The switches in style have the same push-and-pull on the viewer as the multi-strand narrative. They too find echoes and variations within their adjacent sections which has the effect of both easing these switches and adding to the interaction. Indeed, ‘ease’ is the key term here as Kuleshov makes the whole thing appear effortless. Importantly he maintains an anchor throughout The Great Consoler and that is O. Henry himself, the man inspired to write as a means of helping his fellow inmates. He refuses to write about the brutal realities of prison life, preferring instead to recast their experiences in a more favourable light complete with happy endings. A Retrieved Reformation is just that - its central safecracker is, in reality, a convict unlikely to face such positive outcomes. The stories are there, as the title suggests, to provide consolation.

Unlike many Soviet films, The Great Consoler places the artist at its centre, both questioning and extolling his role in society. The literature of O. Henry, as portrayed here, anaesthetises its readers but also shies away from the truths. Is this a celebration or a critique? Similarly, those truths are muddied by the setting. Is the film anti-American and anti-capitalist or is the US simply standing in for the Soviet so as to allow Kuleshov a means of expressing his distaste for a land in which men are wrongly convicted and the authorities bully and abuse those below them? The duality makes for a pleasingly non-didactic piece (and I’ve always felt that Kuleshov’s stance on the States was ambivalent given his love for Hollywood cinema) though some of its sentiments didn’t escape the authorities. The Great Consoler was criticised for its approach and its director never allowed the same artistic freedom again. The film effectively disappeared from view in the decades that followed, making this DVD resurrection all the more appealing. Kuleshov considered it his masterpiece - now we have the opportunity to agree.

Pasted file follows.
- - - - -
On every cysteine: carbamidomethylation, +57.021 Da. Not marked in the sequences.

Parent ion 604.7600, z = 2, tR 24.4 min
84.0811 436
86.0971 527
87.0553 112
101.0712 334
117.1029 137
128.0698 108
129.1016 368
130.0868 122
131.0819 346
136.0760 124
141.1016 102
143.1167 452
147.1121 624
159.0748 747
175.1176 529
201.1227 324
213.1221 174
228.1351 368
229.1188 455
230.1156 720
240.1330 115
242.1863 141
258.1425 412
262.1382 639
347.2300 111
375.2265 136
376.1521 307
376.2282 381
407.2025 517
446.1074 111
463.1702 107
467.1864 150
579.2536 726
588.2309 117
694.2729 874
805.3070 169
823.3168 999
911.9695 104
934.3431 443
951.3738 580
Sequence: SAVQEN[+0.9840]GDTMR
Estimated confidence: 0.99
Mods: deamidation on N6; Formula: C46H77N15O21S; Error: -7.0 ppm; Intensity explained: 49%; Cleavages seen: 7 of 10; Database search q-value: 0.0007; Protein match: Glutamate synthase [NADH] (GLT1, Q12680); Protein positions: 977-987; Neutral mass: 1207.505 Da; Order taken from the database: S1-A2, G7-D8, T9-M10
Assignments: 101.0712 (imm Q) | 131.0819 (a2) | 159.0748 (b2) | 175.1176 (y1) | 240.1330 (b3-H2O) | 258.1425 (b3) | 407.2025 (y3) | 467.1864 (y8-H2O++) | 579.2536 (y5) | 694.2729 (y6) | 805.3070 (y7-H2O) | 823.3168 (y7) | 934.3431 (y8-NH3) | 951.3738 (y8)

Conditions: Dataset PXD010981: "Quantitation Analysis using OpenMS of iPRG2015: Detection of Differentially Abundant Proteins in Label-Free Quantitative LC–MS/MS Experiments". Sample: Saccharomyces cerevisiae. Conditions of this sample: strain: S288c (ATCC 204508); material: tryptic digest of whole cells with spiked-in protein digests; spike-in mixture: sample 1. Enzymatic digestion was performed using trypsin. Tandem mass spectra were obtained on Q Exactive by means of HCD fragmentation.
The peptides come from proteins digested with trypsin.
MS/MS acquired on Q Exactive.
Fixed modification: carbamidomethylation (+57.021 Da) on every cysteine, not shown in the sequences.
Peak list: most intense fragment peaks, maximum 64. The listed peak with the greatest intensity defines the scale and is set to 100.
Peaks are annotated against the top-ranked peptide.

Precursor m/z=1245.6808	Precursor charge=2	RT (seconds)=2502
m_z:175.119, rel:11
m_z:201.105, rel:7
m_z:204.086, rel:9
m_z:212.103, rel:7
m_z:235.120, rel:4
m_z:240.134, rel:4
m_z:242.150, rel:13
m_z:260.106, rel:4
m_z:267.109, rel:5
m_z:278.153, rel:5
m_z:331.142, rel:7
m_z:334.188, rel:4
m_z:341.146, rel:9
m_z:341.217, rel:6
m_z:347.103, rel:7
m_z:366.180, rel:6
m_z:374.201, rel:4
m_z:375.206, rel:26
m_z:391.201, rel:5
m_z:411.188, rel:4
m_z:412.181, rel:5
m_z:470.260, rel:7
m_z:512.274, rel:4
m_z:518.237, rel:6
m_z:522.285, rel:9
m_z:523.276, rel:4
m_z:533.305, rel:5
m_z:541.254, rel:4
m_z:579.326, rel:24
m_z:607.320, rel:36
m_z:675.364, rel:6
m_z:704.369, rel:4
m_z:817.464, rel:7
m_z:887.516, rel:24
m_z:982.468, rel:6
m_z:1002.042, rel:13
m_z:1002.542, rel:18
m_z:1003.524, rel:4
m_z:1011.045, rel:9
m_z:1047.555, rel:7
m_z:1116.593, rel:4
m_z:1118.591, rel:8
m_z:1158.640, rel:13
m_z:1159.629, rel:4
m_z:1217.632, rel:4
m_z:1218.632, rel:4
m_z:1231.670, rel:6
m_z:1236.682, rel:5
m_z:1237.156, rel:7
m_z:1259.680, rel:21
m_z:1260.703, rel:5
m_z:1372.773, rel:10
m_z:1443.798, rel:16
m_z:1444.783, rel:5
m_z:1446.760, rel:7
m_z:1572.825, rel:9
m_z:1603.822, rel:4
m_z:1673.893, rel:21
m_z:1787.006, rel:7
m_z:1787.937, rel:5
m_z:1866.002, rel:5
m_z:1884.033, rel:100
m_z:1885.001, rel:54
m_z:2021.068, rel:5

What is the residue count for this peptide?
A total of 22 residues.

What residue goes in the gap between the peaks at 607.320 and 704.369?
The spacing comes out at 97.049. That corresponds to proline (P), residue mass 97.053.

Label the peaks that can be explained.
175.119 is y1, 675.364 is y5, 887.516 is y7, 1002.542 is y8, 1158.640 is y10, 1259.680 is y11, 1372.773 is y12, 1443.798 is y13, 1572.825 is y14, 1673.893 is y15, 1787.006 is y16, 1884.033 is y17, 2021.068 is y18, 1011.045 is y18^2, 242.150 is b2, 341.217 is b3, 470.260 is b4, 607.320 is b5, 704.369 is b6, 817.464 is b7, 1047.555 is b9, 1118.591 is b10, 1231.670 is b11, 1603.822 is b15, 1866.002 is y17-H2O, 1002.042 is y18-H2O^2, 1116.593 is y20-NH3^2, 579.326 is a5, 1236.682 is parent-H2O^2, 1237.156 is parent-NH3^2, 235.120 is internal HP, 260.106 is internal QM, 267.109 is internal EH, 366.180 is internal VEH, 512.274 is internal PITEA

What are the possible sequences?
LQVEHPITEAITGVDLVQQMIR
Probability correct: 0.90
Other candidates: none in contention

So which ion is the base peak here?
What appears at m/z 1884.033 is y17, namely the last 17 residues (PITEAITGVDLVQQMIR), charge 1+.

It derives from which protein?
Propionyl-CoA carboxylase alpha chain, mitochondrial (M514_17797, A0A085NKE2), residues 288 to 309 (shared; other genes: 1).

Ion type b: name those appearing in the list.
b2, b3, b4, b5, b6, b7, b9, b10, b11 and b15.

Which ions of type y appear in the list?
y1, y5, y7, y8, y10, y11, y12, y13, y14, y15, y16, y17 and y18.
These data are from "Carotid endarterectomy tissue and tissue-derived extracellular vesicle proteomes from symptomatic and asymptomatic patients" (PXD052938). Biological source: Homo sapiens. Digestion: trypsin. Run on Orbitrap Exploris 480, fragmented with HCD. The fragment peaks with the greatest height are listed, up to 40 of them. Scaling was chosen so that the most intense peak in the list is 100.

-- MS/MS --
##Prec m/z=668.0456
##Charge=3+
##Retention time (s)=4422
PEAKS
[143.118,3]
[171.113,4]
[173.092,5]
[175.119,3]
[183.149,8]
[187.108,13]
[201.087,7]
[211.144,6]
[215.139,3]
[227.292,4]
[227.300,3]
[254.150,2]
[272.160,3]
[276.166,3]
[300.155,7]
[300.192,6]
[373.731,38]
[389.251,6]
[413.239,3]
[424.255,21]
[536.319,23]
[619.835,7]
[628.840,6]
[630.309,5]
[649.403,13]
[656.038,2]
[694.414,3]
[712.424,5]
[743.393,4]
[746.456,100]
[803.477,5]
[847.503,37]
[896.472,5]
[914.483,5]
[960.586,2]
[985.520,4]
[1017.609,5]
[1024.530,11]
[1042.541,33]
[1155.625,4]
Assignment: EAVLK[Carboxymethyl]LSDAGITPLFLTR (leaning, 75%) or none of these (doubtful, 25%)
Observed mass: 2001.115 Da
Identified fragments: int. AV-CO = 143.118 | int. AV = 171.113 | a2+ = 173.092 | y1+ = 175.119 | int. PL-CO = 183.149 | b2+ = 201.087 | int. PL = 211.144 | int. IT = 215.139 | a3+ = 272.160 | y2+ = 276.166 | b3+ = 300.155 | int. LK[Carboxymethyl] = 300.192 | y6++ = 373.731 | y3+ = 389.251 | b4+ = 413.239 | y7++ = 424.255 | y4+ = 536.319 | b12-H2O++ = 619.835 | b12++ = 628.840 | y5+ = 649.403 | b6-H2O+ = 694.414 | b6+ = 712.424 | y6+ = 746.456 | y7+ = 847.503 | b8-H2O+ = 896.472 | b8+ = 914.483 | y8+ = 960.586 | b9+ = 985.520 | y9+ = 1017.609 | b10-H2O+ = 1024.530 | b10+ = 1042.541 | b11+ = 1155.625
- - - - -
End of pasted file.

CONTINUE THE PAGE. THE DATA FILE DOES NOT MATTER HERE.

The Great Consoler is one of six Ruscico discs now available to UK buyers through Movie Mail (click here to purchase). They’re part of the labels Academia range which present the film in ‘Hyperkino’ format, their self-devised means of accompanying each title with a wealth of additional information and material. Those who remember the early groundbreaking DVD of The Matrix will understand the approach: onscreen cues are given at various points throughout the picture which lead to relevant pieces of discussion, occasionally adorned with illustrations, facsimiles, script pages or film clips. In the case of The Great Consoler we mostly get miniature essays relating to Kuleshov’s techniques and the backgrounds of his actors. The former also involves a great deal of input from the director himself thanks to his prolific writings during his career. No film clips on this particular Hyperkino release, though illustrations are plentiful especially given Kuleshov’s storyboarding of the entire picture.

In terms of presentation The Great Consoler has its flaws, though these should be attributed to age and the technologies of the time. As an early talkie the soundtrack is, as expected, on the fuzzy side though never to an extent that would ruin enjoyment. The accompanying subtitles are white, optional, of standard size and come in a range of languages (see details below). Picture quality is generally strong despite the damage on display. Levels in brightness and contrast can waver in certain scenes, scratches and dirt are a constant presence, but the level of clarity is consistently pleasing and the discs (one with annotations, one without) cope as best they can. Certainly it’s unlikely we’ll see better.